a digital leader

Can any leader declare that they have truly become a digital leader and that their organisation has been fully transformed in the new digital world? The first problem in making such a declaration is that there is no agreement on what being a digital leader means. Even the language around digital transformation is only properly developing now.

There are however, core fundamentals to digital leadership. These are the essentials that every leader must now take on board if they are to successfully drive their organisation forward in the digital age. Digital is an energy force and has to be understood and maximised by leaders otherwise they will lag behind those organisations that are becoming digitally mature.

Today’s situation is analogous to the uptake in electricity by enterprises over 100 years ago. Looking back it seems ridiculous that leaders faced the same dilemmas then. With the benefit of hindsight, it’s obvious that organisations who didn’t transform to maximise electricity would fail. The pace of digital uptake and its impact is considered to be doubling every year – so much faster than electricity. Leaders need to digitally lead now. They need to digitally transform their organisations now.

What are these fundamentals? The first one is that you need to operate within a digital transformation framework. If you don’t you will be blown off course, you will be distracted, you will choose tactics over strategy, you will not have a golden thread joining up strategy, culture, structure, communication, technology and data.

A digital leader will:

  • Use data driven analysis rather than subjective analysis
  • Set vision rather than aspiration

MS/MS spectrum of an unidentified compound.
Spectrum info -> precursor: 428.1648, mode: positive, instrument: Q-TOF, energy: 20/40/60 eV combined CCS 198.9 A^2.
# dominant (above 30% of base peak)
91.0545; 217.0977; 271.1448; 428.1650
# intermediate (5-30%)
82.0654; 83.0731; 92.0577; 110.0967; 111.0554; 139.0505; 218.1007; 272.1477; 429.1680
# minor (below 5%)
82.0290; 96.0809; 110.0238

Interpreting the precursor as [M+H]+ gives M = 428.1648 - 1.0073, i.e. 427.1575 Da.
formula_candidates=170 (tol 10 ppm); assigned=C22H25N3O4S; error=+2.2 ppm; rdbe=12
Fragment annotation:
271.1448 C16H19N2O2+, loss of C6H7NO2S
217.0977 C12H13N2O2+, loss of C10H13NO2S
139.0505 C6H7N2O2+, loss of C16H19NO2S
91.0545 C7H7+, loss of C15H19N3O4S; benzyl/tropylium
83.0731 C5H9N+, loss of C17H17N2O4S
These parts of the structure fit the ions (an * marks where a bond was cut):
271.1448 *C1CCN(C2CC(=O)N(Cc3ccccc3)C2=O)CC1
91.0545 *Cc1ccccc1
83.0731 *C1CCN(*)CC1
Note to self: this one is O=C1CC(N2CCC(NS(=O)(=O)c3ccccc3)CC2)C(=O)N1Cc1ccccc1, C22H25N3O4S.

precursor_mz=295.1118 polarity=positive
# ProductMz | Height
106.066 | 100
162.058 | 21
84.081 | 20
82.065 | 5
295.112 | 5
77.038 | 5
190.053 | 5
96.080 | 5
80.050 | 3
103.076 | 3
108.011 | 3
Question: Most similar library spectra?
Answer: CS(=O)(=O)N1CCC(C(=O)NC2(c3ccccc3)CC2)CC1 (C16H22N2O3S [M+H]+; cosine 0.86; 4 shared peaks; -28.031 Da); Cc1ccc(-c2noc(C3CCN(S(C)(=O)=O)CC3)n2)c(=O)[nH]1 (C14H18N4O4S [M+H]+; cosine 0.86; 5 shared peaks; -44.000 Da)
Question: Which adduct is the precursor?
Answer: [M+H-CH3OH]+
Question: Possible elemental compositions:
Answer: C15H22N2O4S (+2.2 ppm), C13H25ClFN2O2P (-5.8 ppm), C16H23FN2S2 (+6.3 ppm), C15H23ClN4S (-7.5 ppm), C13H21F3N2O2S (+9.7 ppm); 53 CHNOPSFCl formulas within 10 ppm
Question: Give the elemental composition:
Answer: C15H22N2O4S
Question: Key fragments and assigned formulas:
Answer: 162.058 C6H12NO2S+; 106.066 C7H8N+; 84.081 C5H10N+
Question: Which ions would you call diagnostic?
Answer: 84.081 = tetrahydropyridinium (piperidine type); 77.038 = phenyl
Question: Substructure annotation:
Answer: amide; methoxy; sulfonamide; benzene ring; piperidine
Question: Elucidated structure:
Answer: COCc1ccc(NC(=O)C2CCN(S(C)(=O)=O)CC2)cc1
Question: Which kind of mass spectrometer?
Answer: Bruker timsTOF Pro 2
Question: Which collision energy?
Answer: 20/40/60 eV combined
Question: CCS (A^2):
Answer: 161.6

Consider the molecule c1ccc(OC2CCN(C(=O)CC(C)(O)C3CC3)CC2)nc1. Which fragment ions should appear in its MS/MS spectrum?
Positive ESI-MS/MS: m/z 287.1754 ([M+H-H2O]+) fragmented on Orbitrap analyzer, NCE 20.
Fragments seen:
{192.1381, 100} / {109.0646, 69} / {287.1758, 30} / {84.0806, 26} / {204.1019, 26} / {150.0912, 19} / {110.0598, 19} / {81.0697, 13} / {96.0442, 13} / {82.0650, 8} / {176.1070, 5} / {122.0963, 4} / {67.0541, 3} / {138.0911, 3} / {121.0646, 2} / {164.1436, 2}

• Develop customer or citizen based strategy rather than inside-out plans
  • Outline coherent action rather than disjointed performance programmes
  • Focus on outcomes rather than outputs

Above all the digital leader will recognise that digital transformation is not about technology but about strategy, structure, culture, capabilities and understanding the customer or citizen.

Technology and new digital capabilities allow leaders to have access to data not possible before, allow leaders to undertake rapid testing not possible before, allow leaders to interrogate systems not possible before; but technology is a tool to be used by the leader rather than the endgame.

The biggest mistake being made by leaders is to regard the introduction of new technology and digital capabilities such as websites, social media and online activity as fulfilling the requirements of digital leadership.

At Ionology we have developed the only peer reviewed digital transformation framework, which ensures the modern digital leader can have a ‘golden thread’ joining up all the organisation’s activities as they digitally transform.

A digital leader doesn’t need to understand how the technology works, just learn how to use it to create competitive advantage.